But Penny made the important point that there’s a level of uncertainty here. It’s not just trade that we’ve spoken about and the risk of a trade war between those two great countries of China and the United States, but also the relationship between the United States and Japan and South Korea. You were talking to Chris Pyne about that a moment ago and what that might mean for nuclear proliferation. Penny’s argument which others have made, Gareth Evans and others, is that in that environment Australia needs to step up its activity in Asia both directly one on one with individual countries of Asia, but also play a role in making sure…

SPEERS: So this is not about watering down anything with the United States our joint operations, what we do at Pine Gap, our role in the Middle East. None of that, this is purely about beefing up our ties with Asia?

CLARE: Sorry I didn’t hear that correctly, David.

SPEERS: I’m just saying so Labor’s not saying we need to reconsider our military exercises with the US, what we do in the Middle East, Pine Gap. None of that…

CLARE: Of course not.

SPEERS: It’s just about beefing up ties with Asia.

CLARE: Absolutely and potentially playing a role in making sure the US administration is closely – and remains closely engaged with Asia and understand the concerns and issues in our region. That’s the point Penny was making there and all of this rubbish from Malcolm Turnbull I think belittles him. He knows it’s not true. One of the reasons I think Trump was so successful last week is people saw him as authentic as genuine, not a politician making up fake answers. When Malcolm Turnbull goes on and says things that he knows aren’t true but just acts like a try hard Tony Abbott, like the Milli Vanilli of Australian politics just lip-syncing the sort of things that Tony Abbott would say, I think people see that and they think Malcolm Turnbull is not the real deal.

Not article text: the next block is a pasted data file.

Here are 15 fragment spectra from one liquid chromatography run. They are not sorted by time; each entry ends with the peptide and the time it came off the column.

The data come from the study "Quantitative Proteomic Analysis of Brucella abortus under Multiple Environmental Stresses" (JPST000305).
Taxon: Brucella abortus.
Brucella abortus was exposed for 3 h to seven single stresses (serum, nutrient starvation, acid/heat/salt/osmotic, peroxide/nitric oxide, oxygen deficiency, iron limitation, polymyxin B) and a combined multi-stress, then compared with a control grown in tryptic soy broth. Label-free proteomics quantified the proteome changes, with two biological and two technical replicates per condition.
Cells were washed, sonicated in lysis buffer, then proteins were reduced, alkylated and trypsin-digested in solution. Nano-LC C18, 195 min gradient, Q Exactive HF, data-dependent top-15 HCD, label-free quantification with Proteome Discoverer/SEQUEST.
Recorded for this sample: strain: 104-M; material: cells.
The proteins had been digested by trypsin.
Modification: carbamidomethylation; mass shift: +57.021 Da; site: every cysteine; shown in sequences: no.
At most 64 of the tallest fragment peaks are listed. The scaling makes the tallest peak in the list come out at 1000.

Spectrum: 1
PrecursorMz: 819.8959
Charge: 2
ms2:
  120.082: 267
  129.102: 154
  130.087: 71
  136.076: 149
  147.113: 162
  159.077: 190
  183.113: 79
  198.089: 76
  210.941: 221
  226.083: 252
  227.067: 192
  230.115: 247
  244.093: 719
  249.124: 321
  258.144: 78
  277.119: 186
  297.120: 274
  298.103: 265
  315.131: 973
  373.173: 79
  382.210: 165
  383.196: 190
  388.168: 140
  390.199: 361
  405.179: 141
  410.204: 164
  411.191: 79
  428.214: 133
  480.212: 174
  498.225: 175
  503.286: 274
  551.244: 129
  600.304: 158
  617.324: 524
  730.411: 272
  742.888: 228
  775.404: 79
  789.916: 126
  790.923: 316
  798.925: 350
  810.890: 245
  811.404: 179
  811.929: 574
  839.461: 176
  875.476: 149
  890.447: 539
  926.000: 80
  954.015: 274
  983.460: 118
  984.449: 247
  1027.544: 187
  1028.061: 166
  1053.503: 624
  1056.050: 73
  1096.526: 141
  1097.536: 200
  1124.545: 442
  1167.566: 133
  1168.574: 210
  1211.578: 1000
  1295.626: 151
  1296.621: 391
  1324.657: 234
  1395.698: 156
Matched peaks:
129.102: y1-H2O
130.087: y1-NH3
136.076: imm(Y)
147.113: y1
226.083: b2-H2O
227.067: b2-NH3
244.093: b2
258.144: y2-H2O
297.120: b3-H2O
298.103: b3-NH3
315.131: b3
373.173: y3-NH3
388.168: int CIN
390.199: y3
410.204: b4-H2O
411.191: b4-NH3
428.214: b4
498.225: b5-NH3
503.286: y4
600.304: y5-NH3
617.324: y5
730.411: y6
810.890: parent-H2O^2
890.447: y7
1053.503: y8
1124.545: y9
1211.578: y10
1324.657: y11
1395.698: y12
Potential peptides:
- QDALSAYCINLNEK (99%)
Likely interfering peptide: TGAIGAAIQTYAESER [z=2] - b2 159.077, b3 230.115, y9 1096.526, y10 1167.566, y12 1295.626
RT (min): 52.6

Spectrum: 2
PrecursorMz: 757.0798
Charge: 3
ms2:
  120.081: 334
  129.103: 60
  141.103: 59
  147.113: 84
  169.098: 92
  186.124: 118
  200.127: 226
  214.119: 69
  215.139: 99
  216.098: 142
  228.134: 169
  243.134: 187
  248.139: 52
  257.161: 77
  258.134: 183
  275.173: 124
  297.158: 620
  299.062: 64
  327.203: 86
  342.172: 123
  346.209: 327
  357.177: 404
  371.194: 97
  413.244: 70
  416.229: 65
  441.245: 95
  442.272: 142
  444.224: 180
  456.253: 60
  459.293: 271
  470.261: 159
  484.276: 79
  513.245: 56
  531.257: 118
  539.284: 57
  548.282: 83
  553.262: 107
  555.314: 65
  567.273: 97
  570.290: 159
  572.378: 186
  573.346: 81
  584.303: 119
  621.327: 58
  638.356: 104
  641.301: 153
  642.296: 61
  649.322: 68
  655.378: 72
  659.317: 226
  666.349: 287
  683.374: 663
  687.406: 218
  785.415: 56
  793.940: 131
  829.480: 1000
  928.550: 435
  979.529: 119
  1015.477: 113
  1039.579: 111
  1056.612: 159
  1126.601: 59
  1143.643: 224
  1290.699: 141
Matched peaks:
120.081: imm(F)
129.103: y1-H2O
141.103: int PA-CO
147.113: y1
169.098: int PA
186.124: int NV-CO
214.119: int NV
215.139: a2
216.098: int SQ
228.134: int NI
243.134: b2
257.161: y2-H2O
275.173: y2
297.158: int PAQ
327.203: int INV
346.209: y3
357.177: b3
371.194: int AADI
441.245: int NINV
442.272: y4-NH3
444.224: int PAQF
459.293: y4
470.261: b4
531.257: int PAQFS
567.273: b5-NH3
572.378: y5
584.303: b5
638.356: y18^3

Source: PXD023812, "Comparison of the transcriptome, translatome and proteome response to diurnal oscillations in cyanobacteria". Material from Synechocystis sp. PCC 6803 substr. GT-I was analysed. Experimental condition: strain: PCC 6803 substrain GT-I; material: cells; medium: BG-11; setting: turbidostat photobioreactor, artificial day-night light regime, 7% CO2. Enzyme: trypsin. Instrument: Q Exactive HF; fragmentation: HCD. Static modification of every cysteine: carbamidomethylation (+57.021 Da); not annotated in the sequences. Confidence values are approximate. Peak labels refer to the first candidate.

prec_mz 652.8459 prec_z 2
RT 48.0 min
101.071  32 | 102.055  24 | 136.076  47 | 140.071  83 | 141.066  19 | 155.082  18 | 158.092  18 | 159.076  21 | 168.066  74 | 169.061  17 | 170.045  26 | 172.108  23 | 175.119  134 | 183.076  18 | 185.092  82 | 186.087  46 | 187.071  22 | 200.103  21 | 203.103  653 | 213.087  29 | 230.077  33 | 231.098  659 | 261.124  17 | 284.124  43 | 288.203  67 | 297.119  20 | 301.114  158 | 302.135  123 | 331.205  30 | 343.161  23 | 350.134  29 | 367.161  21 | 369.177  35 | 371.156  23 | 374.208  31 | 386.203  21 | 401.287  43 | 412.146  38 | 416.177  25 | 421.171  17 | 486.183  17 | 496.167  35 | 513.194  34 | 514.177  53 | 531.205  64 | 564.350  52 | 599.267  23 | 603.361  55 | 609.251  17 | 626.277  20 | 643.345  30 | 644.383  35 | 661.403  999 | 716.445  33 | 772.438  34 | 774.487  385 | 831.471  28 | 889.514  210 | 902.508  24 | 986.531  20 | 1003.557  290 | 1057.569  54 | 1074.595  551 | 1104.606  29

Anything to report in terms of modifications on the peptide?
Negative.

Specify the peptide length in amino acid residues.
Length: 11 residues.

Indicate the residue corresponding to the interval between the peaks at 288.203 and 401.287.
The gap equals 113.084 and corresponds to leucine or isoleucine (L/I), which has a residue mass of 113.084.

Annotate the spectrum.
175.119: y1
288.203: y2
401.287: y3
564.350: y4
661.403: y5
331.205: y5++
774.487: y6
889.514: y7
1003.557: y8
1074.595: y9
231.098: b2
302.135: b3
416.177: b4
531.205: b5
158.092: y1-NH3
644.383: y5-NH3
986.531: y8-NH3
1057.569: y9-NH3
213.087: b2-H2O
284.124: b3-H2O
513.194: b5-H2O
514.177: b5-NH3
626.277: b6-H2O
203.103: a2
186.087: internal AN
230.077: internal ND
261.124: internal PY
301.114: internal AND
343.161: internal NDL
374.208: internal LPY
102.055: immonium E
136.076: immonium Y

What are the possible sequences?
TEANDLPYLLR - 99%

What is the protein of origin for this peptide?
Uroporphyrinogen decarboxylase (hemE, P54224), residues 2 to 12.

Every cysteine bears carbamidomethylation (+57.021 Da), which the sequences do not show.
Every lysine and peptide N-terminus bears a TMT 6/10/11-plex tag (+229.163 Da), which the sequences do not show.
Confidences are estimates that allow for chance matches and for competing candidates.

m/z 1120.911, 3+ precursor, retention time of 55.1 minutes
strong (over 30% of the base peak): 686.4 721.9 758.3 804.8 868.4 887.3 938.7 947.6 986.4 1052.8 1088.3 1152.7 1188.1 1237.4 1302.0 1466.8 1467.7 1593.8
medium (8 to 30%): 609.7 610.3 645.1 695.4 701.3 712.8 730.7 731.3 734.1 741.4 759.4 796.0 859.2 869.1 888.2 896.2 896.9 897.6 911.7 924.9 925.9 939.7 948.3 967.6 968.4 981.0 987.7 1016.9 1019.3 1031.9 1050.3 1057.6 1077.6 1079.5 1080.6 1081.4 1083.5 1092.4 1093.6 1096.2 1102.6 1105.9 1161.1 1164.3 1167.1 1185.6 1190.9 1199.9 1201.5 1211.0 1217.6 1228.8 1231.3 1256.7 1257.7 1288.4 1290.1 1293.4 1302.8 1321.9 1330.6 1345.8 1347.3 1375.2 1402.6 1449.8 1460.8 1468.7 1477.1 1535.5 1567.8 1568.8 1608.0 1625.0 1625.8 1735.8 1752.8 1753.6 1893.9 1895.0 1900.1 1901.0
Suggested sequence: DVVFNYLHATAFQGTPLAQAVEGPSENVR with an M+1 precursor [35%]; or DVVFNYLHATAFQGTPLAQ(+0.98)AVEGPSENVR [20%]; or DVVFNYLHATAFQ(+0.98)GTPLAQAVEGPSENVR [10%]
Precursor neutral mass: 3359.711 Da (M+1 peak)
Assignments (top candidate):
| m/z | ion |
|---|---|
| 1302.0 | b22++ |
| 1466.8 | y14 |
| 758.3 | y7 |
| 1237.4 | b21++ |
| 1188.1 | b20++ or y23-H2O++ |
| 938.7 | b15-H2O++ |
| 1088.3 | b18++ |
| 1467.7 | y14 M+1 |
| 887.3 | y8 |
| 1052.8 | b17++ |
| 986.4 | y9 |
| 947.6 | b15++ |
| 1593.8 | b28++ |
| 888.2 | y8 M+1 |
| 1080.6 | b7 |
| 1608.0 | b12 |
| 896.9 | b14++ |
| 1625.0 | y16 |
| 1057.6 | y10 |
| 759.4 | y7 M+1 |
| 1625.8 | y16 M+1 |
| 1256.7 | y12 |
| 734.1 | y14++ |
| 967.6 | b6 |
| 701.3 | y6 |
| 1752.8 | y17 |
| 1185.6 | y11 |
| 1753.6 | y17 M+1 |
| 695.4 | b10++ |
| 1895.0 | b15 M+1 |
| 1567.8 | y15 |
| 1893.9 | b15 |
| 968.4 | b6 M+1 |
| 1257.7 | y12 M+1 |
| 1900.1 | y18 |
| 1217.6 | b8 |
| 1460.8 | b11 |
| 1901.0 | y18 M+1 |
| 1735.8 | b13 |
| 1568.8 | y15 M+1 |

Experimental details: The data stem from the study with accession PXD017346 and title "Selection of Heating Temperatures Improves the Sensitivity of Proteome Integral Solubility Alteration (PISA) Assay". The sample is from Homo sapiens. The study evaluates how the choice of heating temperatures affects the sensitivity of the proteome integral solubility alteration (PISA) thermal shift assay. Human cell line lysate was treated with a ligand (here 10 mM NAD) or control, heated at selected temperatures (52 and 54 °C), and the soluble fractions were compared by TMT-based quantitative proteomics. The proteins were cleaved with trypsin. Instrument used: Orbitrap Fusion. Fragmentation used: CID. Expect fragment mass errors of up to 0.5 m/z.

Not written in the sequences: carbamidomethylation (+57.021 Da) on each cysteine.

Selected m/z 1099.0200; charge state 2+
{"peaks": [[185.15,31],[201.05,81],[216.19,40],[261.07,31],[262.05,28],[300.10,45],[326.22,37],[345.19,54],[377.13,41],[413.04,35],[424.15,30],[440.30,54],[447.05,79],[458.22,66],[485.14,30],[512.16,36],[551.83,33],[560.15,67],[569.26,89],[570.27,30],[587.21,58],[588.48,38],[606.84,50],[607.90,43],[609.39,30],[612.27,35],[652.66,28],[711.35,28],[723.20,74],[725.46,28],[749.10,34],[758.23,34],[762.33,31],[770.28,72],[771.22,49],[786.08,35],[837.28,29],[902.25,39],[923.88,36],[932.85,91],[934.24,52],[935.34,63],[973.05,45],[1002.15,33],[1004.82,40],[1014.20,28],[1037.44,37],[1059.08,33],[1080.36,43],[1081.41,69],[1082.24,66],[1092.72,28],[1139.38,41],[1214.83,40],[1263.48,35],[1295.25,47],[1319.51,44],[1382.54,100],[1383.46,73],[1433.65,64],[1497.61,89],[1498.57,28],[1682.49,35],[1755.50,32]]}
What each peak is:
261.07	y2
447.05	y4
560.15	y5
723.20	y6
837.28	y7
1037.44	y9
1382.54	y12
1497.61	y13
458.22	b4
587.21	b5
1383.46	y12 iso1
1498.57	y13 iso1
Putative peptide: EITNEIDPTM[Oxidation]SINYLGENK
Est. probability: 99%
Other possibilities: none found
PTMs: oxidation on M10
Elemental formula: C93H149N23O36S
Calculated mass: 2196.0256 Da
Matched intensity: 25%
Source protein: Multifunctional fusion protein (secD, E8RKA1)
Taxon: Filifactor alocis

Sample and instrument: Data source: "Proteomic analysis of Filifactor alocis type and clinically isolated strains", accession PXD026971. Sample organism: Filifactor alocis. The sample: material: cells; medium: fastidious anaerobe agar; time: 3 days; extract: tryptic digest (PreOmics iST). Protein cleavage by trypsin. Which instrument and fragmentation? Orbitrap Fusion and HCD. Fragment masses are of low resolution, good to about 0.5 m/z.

SPEERS: Shadow Trade Minister, Jason Clare thank you for joining us this afternoon and before I let you go congratulations on becoming a dad. That’s wonderful news and congratulations to you.

CLARE: Thanks very much, David. Life changing, not very much sleep but it’s fantastic.

SPEERS: I know all about that and hey I’m amazed that you are still awake. So thank you very much, Jason Clare.

CLARE: Thanks, mate.